Dredge Material Placement and Behavior
|Pooles Island Placement Studies||contact: Bob Conkwright (firstname.lastname@example.org)|
The dredging of shipping channels in the northern Chesapeake Bay is routinely required to maintain navigational access to and from the Port of Baltimore. Portions of the dredged sediment have historically been placed overboard, on the Bay bottom, in open-water sites approved for the acceptance of those sediments. The accompanying map shows a number of these sites located in the vicinity of Pooles Island, the only area that is presently approved for the acceptance of dredged sediment. Sediments placed in the Pooles Island sites have been primarily dredged from the approach channel to the Chesapeake and Delaware Canal, located immediately to the east of the areas. Additional sediment was derived from dredging the Eastern Extension of the Brewerton Channel.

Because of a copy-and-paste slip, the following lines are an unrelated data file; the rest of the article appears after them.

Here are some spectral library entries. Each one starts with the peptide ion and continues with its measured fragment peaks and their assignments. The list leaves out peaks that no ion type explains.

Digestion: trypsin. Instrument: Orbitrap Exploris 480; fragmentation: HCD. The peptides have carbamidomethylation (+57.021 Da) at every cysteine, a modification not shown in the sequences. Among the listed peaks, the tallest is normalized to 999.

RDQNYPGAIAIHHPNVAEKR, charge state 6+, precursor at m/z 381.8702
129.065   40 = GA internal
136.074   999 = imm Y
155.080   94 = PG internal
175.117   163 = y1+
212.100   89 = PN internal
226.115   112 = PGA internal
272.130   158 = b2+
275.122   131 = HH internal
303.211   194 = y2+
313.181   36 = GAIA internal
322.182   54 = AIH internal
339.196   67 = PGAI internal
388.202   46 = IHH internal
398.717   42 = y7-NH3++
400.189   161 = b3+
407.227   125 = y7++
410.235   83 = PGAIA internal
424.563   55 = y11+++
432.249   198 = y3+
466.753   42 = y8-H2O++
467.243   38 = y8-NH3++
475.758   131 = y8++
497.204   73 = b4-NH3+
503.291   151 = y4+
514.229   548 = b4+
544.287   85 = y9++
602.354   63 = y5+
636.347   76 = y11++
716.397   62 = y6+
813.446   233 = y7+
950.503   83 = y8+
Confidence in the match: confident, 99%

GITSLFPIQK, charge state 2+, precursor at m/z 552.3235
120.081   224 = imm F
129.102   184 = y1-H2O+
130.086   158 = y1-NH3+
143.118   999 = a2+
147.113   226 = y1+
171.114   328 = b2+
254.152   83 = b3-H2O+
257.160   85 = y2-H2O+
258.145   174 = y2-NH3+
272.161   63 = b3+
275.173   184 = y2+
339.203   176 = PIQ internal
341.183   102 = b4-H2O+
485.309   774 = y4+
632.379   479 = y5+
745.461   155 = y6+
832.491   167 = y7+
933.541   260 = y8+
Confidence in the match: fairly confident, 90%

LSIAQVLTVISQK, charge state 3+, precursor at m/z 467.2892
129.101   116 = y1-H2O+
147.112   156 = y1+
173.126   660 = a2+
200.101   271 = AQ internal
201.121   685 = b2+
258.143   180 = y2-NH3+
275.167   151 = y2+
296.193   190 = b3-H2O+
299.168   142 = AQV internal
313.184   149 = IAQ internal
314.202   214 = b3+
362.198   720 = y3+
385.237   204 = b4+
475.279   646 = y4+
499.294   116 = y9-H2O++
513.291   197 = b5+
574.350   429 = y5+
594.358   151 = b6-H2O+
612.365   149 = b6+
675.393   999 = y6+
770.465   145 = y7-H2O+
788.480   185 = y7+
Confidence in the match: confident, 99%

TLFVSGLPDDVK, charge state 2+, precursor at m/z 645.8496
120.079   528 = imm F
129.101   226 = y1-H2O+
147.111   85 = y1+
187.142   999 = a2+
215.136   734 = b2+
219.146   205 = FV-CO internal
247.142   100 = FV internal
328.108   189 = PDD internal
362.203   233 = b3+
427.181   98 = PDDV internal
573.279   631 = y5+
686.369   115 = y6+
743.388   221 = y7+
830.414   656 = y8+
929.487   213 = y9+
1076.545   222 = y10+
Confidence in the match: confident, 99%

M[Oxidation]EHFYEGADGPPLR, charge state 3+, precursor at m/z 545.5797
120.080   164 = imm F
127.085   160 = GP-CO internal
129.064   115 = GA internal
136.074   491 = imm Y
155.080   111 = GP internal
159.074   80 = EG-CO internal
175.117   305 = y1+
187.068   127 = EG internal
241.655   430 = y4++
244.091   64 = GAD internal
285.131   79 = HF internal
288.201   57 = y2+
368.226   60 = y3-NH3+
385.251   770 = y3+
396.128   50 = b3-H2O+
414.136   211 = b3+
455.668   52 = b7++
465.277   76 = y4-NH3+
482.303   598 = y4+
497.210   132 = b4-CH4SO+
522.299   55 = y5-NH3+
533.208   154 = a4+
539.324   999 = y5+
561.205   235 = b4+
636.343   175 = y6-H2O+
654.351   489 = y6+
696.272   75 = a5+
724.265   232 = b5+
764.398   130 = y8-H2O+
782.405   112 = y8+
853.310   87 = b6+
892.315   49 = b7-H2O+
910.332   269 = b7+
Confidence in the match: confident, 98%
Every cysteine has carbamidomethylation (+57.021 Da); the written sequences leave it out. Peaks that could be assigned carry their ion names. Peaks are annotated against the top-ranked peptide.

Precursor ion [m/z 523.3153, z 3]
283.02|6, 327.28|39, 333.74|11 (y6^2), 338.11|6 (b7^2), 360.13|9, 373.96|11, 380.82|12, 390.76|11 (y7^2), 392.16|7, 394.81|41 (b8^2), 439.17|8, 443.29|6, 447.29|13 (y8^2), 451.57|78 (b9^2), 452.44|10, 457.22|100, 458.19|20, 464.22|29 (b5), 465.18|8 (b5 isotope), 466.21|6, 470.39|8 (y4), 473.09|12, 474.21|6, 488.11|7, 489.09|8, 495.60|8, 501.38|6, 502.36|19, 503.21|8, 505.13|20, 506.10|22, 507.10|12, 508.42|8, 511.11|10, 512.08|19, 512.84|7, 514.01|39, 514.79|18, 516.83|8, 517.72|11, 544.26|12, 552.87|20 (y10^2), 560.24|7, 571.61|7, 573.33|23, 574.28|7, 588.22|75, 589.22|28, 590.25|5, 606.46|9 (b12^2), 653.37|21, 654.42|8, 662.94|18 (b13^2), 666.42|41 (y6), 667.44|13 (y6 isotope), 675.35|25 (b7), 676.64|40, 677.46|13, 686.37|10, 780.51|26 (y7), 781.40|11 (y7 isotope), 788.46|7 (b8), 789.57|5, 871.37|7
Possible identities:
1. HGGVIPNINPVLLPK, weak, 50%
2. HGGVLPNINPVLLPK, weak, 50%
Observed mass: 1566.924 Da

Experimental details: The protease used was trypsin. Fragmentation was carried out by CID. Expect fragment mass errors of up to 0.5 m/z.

At the present time only Site 92 is receiving sediment as most of the other locations shown on the map can no longer retain any placed sediment. Extensive environmental monitoring efforts have been conducted at these sites, particularly in Area G-West and Site 92. Studies covered many effects that may have resulted from the sediment placement including impacts to benthic species, fisheries, sediment turbidity, and nutrient releases. Results in every case have been within predicted, acceptable ranges. Although the boundaries of all the sites are shown on the accompanying map the southern half of G-Central and the northern portion of G-South are not approved for the acceptance of dredged sediment because of the potential for impacts to an area of prime fisheries habitat. This area is characterized by a rough bottom with high relief and can be identified on the map as the zone with closely spaced contours.